I try not to think about what it's like being a writer and living here. I tried not to ever have that mentioned. It sounds ridiculous, but that's what I thought—that if I don't talk about it, no one will know. I thought everything would continue like it was, that I could go to the convenience store to buy a six pack and a pack of cigarettes and not get into a literary discussion about who the characters were in some book and if they were based on real people. But it's hard to stay under the radar, you know.

Chapter 16: Do people recognize you now around town?

I felt I couldn't work as well other places as I can here. I don't know what it is about that. I'm close to the place I grew up, and the countryside, the natural part of it, hasn't changed. The town has, but I don't go to town that much anyway.

Gay: Basically the only places I go are the library and the grocery store, and the librarian knows me and I usually don't see that many people in the grocery store. I was sort of a loner to begin with, and that hasn't changed much. I was preoccupied with my family. I didn't have a lot of friends; I didn't go out socially. It's just a full time job making a living, especially if you do hard physical stuff like hanging drywall. Right [when] I began to get published, this woman asked if I had someone who helped me with my writing. I said, "What do you mean by that?" And she said, "Well, I knew your family a long time, and they're not that smart. I knew you when you were younger, and you're not that smart. I was wondering if you had somebody who took out the little words and put in the big words."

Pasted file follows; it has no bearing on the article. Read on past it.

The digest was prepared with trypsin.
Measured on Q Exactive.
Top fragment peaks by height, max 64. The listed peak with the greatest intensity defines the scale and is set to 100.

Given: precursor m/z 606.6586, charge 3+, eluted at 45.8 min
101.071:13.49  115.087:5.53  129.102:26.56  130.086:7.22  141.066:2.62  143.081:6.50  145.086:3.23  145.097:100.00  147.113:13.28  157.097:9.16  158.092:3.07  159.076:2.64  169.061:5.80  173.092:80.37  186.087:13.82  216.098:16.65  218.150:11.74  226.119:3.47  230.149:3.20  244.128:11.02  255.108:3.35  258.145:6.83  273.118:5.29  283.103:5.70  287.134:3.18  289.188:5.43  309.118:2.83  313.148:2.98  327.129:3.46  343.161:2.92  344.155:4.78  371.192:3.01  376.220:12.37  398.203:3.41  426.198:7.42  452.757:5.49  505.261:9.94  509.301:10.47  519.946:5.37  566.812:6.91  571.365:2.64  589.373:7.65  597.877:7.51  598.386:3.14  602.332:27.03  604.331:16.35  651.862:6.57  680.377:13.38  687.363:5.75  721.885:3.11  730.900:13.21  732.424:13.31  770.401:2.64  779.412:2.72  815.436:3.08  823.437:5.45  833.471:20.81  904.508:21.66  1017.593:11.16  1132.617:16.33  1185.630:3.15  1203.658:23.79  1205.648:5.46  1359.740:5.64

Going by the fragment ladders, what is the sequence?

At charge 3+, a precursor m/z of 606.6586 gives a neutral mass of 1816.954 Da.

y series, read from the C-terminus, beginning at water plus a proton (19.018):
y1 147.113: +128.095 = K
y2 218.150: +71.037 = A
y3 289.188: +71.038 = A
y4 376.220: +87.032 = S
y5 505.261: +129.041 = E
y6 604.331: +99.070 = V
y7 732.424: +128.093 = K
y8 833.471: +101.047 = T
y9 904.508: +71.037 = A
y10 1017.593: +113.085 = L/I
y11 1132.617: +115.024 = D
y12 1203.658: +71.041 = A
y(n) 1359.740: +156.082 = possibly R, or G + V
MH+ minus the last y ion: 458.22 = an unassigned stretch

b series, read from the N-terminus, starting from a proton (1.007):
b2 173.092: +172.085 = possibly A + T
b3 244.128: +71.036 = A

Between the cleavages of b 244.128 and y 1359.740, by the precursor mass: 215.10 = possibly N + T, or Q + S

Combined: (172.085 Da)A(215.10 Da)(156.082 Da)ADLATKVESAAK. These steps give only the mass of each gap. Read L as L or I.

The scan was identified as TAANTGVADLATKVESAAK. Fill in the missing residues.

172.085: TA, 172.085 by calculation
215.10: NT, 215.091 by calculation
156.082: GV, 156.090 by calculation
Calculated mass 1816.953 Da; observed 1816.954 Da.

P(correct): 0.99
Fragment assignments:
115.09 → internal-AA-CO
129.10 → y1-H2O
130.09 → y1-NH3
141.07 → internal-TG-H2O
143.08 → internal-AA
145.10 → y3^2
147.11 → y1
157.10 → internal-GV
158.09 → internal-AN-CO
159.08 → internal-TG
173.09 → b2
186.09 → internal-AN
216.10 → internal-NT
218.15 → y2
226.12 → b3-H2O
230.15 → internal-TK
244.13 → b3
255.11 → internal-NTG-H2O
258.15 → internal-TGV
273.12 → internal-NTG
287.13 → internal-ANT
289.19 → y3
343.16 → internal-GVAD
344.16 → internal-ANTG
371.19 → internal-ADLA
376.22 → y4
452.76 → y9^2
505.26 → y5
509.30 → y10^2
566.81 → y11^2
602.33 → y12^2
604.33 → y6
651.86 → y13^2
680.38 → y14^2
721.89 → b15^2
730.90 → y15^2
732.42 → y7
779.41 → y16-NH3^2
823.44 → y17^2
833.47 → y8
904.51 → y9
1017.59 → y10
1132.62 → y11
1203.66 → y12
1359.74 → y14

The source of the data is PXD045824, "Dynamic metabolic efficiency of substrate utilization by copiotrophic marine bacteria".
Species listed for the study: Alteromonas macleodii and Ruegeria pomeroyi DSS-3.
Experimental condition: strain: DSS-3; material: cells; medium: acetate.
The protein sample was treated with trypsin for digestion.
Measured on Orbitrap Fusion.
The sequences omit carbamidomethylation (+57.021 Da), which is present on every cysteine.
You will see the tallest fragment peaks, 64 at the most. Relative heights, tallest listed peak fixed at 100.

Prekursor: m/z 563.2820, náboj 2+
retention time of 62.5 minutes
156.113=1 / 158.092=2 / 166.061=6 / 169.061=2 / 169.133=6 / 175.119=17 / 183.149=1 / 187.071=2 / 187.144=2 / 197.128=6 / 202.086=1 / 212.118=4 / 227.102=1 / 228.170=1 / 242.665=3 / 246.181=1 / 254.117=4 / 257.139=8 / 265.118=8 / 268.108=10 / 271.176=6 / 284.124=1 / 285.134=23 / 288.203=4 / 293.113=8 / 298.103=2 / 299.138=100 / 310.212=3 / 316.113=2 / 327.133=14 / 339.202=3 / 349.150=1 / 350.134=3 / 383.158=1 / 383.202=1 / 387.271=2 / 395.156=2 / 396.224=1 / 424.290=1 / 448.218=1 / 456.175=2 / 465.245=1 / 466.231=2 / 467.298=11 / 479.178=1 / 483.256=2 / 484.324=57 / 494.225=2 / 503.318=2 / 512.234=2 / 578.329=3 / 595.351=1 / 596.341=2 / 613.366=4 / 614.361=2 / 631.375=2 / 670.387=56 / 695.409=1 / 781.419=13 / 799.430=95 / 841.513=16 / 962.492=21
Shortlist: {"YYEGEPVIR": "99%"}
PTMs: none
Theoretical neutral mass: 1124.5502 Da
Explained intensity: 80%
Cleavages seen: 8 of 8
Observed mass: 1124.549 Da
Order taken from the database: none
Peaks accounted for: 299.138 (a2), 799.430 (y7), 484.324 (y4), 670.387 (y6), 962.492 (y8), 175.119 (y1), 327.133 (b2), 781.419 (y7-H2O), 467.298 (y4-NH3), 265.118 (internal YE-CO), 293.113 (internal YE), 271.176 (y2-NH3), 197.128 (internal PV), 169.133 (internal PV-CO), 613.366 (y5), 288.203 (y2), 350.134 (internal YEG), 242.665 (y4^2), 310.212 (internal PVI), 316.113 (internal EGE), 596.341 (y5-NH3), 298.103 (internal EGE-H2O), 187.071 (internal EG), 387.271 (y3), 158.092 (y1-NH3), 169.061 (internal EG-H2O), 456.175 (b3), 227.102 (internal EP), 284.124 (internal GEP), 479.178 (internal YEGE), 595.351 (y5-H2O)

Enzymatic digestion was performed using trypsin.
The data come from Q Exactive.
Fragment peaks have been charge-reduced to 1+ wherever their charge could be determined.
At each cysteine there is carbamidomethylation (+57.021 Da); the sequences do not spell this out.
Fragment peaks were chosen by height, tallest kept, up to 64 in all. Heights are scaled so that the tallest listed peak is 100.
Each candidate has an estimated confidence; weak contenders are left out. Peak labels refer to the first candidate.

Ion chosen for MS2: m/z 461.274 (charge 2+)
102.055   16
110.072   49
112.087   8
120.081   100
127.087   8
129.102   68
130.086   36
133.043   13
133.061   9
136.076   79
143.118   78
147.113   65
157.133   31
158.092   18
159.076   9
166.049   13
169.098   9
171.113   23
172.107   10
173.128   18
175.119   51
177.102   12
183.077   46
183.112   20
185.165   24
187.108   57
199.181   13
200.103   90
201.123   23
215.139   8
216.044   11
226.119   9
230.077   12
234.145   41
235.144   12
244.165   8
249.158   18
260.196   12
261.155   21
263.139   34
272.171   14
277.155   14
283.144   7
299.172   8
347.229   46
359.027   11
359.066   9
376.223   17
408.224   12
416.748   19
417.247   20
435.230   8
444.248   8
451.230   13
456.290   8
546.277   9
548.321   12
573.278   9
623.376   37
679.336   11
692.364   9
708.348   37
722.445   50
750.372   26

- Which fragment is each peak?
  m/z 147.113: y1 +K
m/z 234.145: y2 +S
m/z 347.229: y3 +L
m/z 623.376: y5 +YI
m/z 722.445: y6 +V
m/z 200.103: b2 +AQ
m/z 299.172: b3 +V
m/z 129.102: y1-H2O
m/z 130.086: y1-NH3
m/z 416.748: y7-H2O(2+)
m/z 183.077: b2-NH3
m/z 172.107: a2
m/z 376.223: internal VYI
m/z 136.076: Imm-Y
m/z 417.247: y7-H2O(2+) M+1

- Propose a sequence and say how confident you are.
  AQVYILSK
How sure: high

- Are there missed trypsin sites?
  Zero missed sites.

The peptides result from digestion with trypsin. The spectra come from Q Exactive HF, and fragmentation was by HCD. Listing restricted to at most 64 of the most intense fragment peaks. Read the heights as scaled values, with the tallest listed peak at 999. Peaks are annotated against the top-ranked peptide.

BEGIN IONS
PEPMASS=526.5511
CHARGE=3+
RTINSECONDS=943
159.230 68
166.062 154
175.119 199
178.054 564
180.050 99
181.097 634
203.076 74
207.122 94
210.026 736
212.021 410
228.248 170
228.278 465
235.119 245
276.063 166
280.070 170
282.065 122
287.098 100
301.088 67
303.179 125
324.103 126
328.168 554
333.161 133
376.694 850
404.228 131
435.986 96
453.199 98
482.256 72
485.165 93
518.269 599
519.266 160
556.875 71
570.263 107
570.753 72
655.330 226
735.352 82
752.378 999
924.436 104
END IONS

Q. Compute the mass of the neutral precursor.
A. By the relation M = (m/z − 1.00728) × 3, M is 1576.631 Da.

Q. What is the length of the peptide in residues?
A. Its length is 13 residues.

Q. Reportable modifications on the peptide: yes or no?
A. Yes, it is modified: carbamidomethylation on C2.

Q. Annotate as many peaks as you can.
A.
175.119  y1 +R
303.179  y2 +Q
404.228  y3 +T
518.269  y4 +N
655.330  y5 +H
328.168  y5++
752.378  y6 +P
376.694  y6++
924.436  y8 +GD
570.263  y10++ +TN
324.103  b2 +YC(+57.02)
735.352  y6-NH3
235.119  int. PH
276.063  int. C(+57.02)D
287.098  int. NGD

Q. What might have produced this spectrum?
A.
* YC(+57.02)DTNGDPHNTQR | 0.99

Chapter 16: What did you say to that?

Gay: There was nothing to say. I just turned my head and walked away.

Chapter 16: Most of your novels and stories revolve around a fictional town in rural Tennessee called Ackerman's Field, sort of like Faulkner's Yoknapatawpha County. Was that a conscious decision, or did it just emerge that way?

Gay: It was more of conscious decision. I was real familiar with Yoknapatawpha County and Jefferson and all that kind of stuff in Faulkner's work. When I was a kid we lived in a place called Grinder's Creek. We didn't have a car—I grew up pretty poor—so on Sunday we used to walk to my grandmother's house. And we went through the woods to get there, and we always went through this big field where there used to be a house. I asked my father what was the name of that field, and he said it was Ackerman's Field. And I asked him why it was called Ackerman's Field, and he didn't know; he said it was just because someone named Ackerman once owned it. That stayed with me, and when I needed a town in my first published novel, I made my town Ackerman's Field.